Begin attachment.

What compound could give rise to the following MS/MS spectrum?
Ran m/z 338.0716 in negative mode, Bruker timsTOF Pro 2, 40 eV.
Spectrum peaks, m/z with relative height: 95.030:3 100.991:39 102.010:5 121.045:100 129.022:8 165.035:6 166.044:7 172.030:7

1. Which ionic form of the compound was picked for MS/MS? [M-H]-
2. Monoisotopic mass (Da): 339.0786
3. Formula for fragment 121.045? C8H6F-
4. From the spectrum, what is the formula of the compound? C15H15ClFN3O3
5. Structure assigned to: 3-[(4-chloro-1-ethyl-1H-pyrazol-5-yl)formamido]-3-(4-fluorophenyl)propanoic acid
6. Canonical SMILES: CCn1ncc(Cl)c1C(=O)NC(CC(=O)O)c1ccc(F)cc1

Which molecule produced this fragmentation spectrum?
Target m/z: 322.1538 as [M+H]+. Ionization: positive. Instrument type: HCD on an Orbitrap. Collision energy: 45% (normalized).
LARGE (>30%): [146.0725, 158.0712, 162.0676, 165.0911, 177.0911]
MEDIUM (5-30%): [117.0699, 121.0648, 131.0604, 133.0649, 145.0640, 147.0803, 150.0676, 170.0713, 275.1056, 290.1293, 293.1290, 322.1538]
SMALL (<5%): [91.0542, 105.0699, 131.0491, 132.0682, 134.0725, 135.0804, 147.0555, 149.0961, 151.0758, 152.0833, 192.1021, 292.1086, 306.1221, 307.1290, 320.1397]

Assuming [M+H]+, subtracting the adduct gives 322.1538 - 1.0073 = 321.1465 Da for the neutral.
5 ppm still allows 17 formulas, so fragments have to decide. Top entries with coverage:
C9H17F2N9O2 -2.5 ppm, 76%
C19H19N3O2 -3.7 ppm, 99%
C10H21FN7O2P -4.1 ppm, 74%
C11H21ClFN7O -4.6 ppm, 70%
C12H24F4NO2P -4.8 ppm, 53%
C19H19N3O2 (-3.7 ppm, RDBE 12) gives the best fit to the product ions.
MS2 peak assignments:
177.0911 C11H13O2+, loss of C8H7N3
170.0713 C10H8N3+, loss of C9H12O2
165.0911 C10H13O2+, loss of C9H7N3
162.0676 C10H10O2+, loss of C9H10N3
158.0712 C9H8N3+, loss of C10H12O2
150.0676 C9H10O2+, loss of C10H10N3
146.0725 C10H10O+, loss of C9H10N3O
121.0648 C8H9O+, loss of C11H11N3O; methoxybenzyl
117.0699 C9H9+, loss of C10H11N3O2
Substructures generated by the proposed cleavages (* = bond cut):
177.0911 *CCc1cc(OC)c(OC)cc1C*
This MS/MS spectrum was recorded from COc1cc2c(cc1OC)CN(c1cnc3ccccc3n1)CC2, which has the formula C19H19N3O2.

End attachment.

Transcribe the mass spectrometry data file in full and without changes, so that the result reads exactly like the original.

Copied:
What compound could give rise to the following MS/MS spectrum?
Ran m/z 338.0716 in negative mode, Bruker timsTOF Pro 2, 40 eV.
Spectrum peaks, m/z with relative height: 95.030:3 100.991:39 102.010:5 121.045:100 129.022:8 165.035:6 166.044:7 172.030:7

1. Which ionic form of the compound was picked for MS/MS? [M-H]-
2. Monoisotopic mass (Da): 339.0786
3. Formula for fragment 121.045? C8H6F-
4. From the spectrum, what is the formula of the compound? C15H15ClFN3O3
5. Structure assigned to: 3-[(4-chloro-1-ethyl-1H-pyrazol-5-yl)formamido]-3-(4-fluorophenyl)propanoic acid
6. Canonical SMILES: CCn1ncc(Cl)c1C(=O)NC(CC(=O)O)c1ccc(F)cc1

Which molecule produced this fragmentation spectrum?
Target m/z: 322.1538 as [M+H]+. Ionization: positive. Instrument type: HCD on an Orbitrap. Collision energy: 45% (normalized).
LARGE (>30%): [146.0725, 158.0712, 162.0676, 165.0911, 177.0911]
MEDIUM (5-30%): [117.0699, 121.0648, 131.0604, 133.0649, 145.0640, 147.0803, 150.0676, 170.0713, 275.1056, 290.1293, 293.1290, 322.1538]
SMALL (<5%): [91.0542, 105.0699, 131.0491, 132.0682, 134.0725, 135.0804, 147.0555, 149.0961, 151.0758, 152.0833, 192.1021, 292.1086, 306.1221, 307.1290, 320.1397]

Assuming [M+H]+, subtracting the adduct gives 322.1538 - 1.0073 = 321.1465 Da for the neutral.
5 ppm still allows 17 formulas, so fragments have to decide. Top entries with coverage:
C9H17F2N9O2 -2.5 ppm, 76%
C19H19N3O2 -3.7 ppm, 99%
C10H21FN7O2P -4.1 ppm, 74%
C11H21ClFN7O -4.6 ppm, 70%
C12H24F4NO2P -4.8 ppm, 53%
C19H19N3O2 (-3.7 ppm, RDBE 12) gives the best fit to the product ions.
MS2 peak assignments:
177.0911 C11H13O2+, loss of C8H7N3
170.0713 C10H8N3+, loss of C9H12O2
165.0911 C10H13O2+, loss of C9H7N3
162.0676 C10H10O2+, loss of C9H10N3
158.0712 C9H8N3+, loss of C10H12O2
150.0676 C9H10O2+, loss of C10H10N3
146.0725 C10H10O+, loss of C9H10N3O
121.0648 C8H9O+, loss of C11H11N3O; methoxybenzyl
117.0699 C9H9+, loss of C10H11N3O2
Substructures generated by the proposed cleavages (* = bond cut):
177.0911 *CCc1cc(OC)c(OC)cc1C*
This MS/MS spectrum was recorded from COc1cc2c(cc1OC)CN(c1cnc3ccccc3n1)CC2, which has the formula C19H19N3O2.